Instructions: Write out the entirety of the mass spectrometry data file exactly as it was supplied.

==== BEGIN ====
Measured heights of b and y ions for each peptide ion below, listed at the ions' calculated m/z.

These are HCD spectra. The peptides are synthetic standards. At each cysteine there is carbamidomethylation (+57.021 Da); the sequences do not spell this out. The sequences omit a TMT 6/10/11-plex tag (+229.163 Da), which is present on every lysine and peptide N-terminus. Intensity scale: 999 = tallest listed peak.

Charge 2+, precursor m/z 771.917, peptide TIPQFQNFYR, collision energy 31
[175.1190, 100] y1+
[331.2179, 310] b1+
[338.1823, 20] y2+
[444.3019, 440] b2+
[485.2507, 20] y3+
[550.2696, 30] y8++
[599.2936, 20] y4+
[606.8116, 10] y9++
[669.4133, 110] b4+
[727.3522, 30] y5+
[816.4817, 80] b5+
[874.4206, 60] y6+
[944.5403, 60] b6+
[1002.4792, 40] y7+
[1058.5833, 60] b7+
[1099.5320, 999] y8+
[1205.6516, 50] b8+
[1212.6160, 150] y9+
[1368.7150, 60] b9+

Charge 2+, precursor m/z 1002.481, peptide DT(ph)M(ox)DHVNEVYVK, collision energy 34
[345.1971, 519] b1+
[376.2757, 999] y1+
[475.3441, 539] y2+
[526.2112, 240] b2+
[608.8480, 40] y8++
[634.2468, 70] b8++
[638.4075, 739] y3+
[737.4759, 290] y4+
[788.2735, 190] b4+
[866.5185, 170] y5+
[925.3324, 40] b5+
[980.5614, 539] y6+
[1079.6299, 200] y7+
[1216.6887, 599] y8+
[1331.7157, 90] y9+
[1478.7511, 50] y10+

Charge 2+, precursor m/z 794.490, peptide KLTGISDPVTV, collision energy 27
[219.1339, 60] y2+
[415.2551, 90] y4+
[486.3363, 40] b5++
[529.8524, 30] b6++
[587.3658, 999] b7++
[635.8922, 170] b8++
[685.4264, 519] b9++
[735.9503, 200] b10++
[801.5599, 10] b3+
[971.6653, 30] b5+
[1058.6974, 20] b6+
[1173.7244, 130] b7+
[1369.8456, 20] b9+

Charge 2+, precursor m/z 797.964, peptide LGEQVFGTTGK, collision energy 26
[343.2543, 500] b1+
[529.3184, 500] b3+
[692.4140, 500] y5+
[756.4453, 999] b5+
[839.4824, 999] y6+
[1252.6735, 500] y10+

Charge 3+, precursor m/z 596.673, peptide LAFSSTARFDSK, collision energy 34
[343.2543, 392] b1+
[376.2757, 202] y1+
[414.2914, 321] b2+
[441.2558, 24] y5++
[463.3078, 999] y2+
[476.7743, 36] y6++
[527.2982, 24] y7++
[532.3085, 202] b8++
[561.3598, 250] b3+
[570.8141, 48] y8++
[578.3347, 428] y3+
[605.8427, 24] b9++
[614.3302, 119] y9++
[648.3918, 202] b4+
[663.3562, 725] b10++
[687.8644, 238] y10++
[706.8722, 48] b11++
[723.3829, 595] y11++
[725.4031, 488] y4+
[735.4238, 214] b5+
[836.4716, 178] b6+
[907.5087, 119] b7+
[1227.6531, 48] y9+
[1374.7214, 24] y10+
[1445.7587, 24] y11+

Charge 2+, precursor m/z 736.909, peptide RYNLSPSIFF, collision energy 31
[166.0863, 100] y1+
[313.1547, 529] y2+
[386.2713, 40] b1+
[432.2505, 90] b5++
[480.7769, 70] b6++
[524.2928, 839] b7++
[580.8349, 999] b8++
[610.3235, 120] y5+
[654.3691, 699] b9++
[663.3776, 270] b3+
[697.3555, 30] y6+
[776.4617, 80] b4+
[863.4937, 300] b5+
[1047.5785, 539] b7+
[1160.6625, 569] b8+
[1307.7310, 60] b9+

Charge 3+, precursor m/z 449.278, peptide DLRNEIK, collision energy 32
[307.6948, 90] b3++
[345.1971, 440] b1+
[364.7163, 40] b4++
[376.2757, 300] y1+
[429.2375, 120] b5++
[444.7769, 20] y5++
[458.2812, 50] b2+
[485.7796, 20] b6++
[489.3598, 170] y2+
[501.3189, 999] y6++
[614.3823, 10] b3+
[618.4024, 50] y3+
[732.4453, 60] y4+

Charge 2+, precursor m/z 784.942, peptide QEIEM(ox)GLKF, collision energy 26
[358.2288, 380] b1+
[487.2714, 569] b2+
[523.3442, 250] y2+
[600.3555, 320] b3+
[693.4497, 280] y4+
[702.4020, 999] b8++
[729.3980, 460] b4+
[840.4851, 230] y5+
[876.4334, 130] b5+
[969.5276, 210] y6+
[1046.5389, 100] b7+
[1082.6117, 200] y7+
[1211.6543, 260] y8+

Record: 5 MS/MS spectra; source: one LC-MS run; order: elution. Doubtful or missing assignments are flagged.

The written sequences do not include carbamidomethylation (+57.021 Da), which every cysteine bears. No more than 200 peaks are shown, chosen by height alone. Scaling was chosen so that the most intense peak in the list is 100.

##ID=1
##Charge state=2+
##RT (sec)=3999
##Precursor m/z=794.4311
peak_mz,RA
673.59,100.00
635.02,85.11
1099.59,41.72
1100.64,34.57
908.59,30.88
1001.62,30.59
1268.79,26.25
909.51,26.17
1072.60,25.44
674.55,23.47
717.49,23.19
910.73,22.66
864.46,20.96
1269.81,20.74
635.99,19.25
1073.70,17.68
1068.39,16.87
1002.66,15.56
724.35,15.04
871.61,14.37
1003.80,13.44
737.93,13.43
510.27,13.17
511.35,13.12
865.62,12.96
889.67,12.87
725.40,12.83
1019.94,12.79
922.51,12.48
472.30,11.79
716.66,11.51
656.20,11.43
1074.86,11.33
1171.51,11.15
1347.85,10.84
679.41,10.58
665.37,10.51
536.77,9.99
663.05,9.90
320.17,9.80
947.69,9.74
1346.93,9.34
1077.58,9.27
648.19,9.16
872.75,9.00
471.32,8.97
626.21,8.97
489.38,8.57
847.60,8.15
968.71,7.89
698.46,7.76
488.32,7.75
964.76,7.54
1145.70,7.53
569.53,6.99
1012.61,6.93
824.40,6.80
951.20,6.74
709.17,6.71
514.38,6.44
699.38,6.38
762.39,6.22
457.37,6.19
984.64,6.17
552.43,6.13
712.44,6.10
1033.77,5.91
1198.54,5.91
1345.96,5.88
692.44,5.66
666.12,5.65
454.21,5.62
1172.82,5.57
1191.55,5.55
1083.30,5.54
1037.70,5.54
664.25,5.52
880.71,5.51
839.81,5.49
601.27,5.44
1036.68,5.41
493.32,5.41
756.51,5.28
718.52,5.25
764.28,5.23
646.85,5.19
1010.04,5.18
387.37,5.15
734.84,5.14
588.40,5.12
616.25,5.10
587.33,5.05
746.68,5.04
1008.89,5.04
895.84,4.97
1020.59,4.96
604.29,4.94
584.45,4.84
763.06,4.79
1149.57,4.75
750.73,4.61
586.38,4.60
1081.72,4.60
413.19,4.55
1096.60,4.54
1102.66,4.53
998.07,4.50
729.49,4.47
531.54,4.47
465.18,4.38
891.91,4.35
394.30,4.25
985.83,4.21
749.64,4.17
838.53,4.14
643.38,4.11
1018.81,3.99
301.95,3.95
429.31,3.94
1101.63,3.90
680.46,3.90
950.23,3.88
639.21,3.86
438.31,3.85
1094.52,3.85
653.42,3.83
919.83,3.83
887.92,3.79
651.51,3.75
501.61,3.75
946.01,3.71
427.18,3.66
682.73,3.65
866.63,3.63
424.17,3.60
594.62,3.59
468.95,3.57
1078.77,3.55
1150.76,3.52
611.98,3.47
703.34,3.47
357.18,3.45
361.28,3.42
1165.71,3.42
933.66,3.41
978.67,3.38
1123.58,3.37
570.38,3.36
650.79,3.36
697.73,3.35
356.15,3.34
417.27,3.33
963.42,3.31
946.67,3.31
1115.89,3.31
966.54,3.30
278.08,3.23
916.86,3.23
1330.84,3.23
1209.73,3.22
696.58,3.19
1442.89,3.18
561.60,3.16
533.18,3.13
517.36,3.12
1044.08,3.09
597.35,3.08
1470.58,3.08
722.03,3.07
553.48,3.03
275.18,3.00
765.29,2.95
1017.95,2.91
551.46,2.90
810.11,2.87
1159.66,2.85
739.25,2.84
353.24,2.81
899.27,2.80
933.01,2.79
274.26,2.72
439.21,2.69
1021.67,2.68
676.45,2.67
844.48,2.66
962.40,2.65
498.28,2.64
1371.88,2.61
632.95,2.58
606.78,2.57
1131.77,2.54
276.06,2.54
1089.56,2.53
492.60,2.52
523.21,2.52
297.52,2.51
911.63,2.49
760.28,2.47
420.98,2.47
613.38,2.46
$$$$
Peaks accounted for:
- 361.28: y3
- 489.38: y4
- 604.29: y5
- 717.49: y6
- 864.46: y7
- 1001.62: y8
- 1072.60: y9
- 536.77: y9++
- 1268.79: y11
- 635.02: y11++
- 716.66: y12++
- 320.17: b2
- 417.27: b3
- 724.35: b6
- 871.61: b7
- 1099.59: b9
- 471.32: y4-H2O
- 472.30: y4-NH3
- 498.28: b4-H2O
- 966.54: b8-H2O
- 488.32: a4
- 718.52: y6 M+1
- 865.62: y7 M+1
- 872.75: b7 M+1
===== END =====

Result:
Measured heights of b and y ions for each peptide ion below, listed at the ions' calculated m/z.

These are HCD spectra. The peptides are synthetic standards. At each cysteine there is carbamidomethylation (+57.021 Da); the sequences do not spell this out. The sequences omit a TMT 6/10/11-plex tag (+229.163 Da), which is present on every lysine and peptide N-terminus. Intensity scale: 999 = tallest listed peak.

Charge 2+, precursor m/z 771.917, peptide TIPQFQNFYR, collision energy 31
[175.1190, 100] y1+
[331.2179, 310] b1+
[338.1823, 20] y2+
[444.3019, 440] b2+
[485.2507, 20] y3+
[550.2696, 30] y8++
[599.2936, 20] y4+
[606.8116, 10] y9++
[669.4133, 110] b4+
[727.3522, 30] y5+
[816.4817, 80] b5+
[874.4206, 60] y6+
[944.5403, 60] b6+
[1002.4792, 40] y7+
[1058.5833, 60] b7+
[1099.5320, 999] y8+
[1205.6516, 50] b8+
[1212.6160, 150] y9+
[1368.7150, 60] b9+

Charge 2+, precursor m/z 1002.481, peptide DT(ph)M(ox)DHVNEVYVK, collision energy 34
[345.1971, 519] b1+
[376.2757, 999] y1+
[475.3441, 539] y2+
[526.2112, 240] b2+
[608.8480, 40] y8++
[634.2468, 70] b8++
[638.4075, 739] y3+
[737.4759, 290] y4+
[788.2735, 190] b4+
[866.5185, 170] y5+
[925.3324, 40] b5+
[980.5614, 539] y6+
[1079.6299, 200] y7+
[1216.6887, 599] y8+
[1331.7157, 90] y9+
[1478.7511, 50] y10+

Charge 2+, precursor m/z 794.490, peptide KLTGISDPVTV, collision energy 27
[219.1339, 60] y2+
[415.2551, 90] y4+
[486.3363, 40] b5++
[529.8524, 30] b6++
[587.3658, 999] b7++
[635.8922, 170] b8++
[685.4264, 519] b9++
[735.9503, 200] b10++
[801.5599, 10] b3+
[971.6653, 30] b5+
[1058.6974, 20] b6+
[1173.7244, 130] b7+
[1369.8456, 20] b9+

Charge 2+, precursor m/z 797.964, peptide LGEQVFGTTGK, collision energy 26
[343.2543, 500] b1+
[529.3184, 500] b3+
[692.4140, 500] y5+
[756.4453, 999] b5+
[839.4824, 999] y6+
[1252.6735, 500] y10+

Charge 3+, precursor m/z 596.673, peptide LAFSSTARFDSK, collision energy 34
[343.2543, 392] b1+
[376.2757, 202] y1+
[414.2914, 321] b2+
[441.2558, 24] y5++
[463.3078, 999] y2+
[476.7743, 36] y6++
[527.2982, 24] y7++
[532.3085, 202] b8++
[561.3598, 250] b3+
[570.8141, 48] y8++
[578.3347, 428] y3+
[605.8427, 24] b9++
[614.3302, 119] y9++
[648.3918, 202] b4+
[663.3562, 725] b10++
[687.8644, 238] y10++
[706.8722, 48] b11++
[723.3829, 595] y11++
[725.4031, 488] y4+
[735.4238, 214] b5+
[836.4716, 178] b6+
[907.5087, 119] b7+
[1227.6531, 48] y9+
[1374.7214, 24] y10+
[1445.7587, 24] y11+

Charge 2+, precursor m/z 736.909, peptide RYNLSPSIFF, collision energy 31
[166.0863, 100] y1+
[313.1547, 529] y2+
[386.2713, 40] b1+
[432.2505, 90] b5++
[480.7769, 70] b6++
[524.2928, 839] b7++
[580.8349, 999] b8++
[610.3235, 120] y5+
[654.3691, 699] b9++
[663.3776, 270] b3+
[697.3555, 30] y6+
[776.4617, 80] b4+
[863.4937, 300] b5+
[1047.5785, 539] b7+
[1160.6625, 569] b8+
[1307.7310, 60] b9+

Charge 3+, precursor m/z 449.278, peptide DLRNEIK, collision energy 32
[307.6948, 90] b3++
[345.1971, 440] b1+
[364.7163, 40] b4++
[376.2757, 300] y1+
[429.2375, 120] b5++
[444.7769, 20] y5++
[458.2812, 50] b2+
[485.7796, 20] b6++
[489.3598, 170] y2+
[501.3189, 999] y6++
[614.3823, 10] b3+
[618.4024, 50] y3+
[732.4453, 60] y4+

Charge 2+, precursor m/z 784.942, peptide QEIEM(ox)GLKF, collision energy 26
[358.2288, 380] b1+
[487.2714, 569] b2+
[523.3442, 250] y2+
[600.3555, 320] b3+
[693.4497, 280] y4+
[702.4020, 999] b8++
[729.3980, 460] b4+
[840.4851, 230] y5+
[876.4334, 130] b5+
[969.5276, 210] y6+
[1046.5389, 100] b7+
[1082.6117, 200] y7+
[1211.6543, 260] y8+

Record: 5 MS/MS spectra; source: one LC-MS run; order: elution. Doubtful or missing assignments are flagged.

The written sequences do not include carbamidomethylation (+57.021 Da), which every cysteine bears. No more than 200 peaks are shown, chosen by height alone. Scaling was chosen so that the most intense peak in the list is 100.

##ID=1
##Charge state=2+
##RT (sec)=3999
##Precursor m/z=794.4311
peak_mz,RA
673.59,100.00
635.02,85.11
1099.59,41.72
1100.64,34.57
908.59,30.88
1001.62,30.59
1268.79,26.25
909.51,26.17
1072.60,25.44
674.55,23.47
717.49,23.19
910.73,22.66
864.46,20.96
1269.81,20.74
635.99,19.25
1073.70,17.68
1068.39,16.87
1002.66,15.56
724.35,15.04
871.61,14.37
1003.80,13.44
737.93,13.43
510.27,13.17
511.35,13.12
865.62,12.96
889.67,12.87
725.40,12.83
1019.94,12.79
922.51,12.48
472.30,11.79
716.66,11.51
656.20,11.43
1074.86,11.33
1171.51,11.15
1347.85,10.84
679.41,10.58
665.37,10.51
536.77,9.99
663.05,9.90
320.17,9.80
947.69,9.74
1346.93,9.34
1077.58,9.27
648.19,9.16
872.75,9.00
471.32,8.97
626.21,8.97
489.38,8.57
847.60,8.15
968.71,7.89
698.46,7.76
488.32,7.75
964.76,7.54
1145.70,7.53
569.53,6.99
1012.61,6.93
824.40,6.80
951.20,6.74
709.17,6.71
514.38,6.44
699.38,6.38
762.39,6.22
457.37,6.19
984.64,6.17
552.43,6.13
712.44,6.10
1033.77,5.91
1198.54,5.91
1345.96,5.88
692.44,5.66
666.12,5.65
454.21,5.62
1172.82,5.57
1191.55,5.55
1083.30,5.54
1037.70,5.54
664.25,5.52
880.71,5.51
839.81,5.49
601.27,5.44
1036.68,5.41
493.32,5.41
756.51,5.28
718.52,5.25
764.28,5.23
646.85,5.19
1010.04,5.18
387.37,5.15
734.84,5.14
588.40,5.12
616.25,5.10
587.33,5.05
746.68,5.04
1008.89,5.04
895.84,4.97
1020.59,4.96
604.29,4.94
584.45,4.84
763.06,4.79
1149.57,4.75
750.73,4.61
586.38,4.60
1081.72,4.60
413.19,4.55
1096.60,4.54
1102.66,4.53
998.07,4.50
729.49,4.47
531.54,4.47
465.18,4.38
891.91,4.35
394.30,4.25
985.83,4.21
749.64,4.17
838.53,4.14
643.38,4.11
1018.81,3.99
301.95,3.95
429.31,3.94
1101.63,3.90
680.46,3.90
950.23,3.88
639.21,3.86
438.31,3.85
1094.52,3.85
653.42,3.83
919.83,3.83
887.92,3.79
651.51,3.75
501.61,3.75
946.01,3.71
427.18,3.66
682.73,3.65
866.63,3.63
424.17,3.60
594.62,3.59
468.95,3.57
1078.77,3.55
1150.76,3.52
611.98,3.47
703.34,3.47
357.18,3.45
361.28,3.42
1165.71,3.42
933.66,3.41
978.67,3.38
1123.58,3.37
570.38,3.36
650.79,3.36
697.73,3.35
356.15,3.34
417.27,3.33
963.42,3.31
946.67,3.31
1115.89,3.31
966.54,3.30
278.08,3.23
916.86,3.23
1330.84,3.23
1209.73,3.22
696.58,3.19
1442.89,3.18
561.60,3.16
533.18,3.13
517.36,3.12
1044.08,3.09
597.35,3.08
1470.58,3.08
722.03,3.07
553.48,3.03
275.18,3.00
765.29,2.95
1017.95,2.91
551.46,2.90
810.11,2.87
1159.66,2.85
739.25,2.84
353.24,2.81
899.27,2.80
933.01,2.79
274.26,2.72
439.21,2.69
1021.67,2.68
676.45,2.67
844.48,2.66
962.40,2.65
498.28,2.64
1371.88,2.61
632.95,2.58
606.78,2.57
1131.77,2.54
276.06,2.54
1089.56,2.53
492.60,2.52
523.21,2.52
297.52,2.51
911.63,2.49
760.28,2.47
420.98,2.47
613.38,2.46
$$$$
Peaks accounted for:
- 361.28: y3
- 489.38: y4
- 604.29: y5
- 717.49: y6
- 864.46: y7
- 1001.62: y8
- 1072.60: y9
- 536.77: y9++
- 1268.79: y11
- 635.02: y11++
- 716.66: y12++
- 320.17: b2
- 417.27: b3
- 724.35: b6
- 871.61: b7
- 1099.59: b9
- 471.32: y4-H2O
- 472.30: y4-NH3
- 498.28: b4-H2O
- 966.54: b8-H2O
- 488.32: a4
- 718.52: y6 M+1
- 865.62: y7 M+1
- 872.75: b7 M+1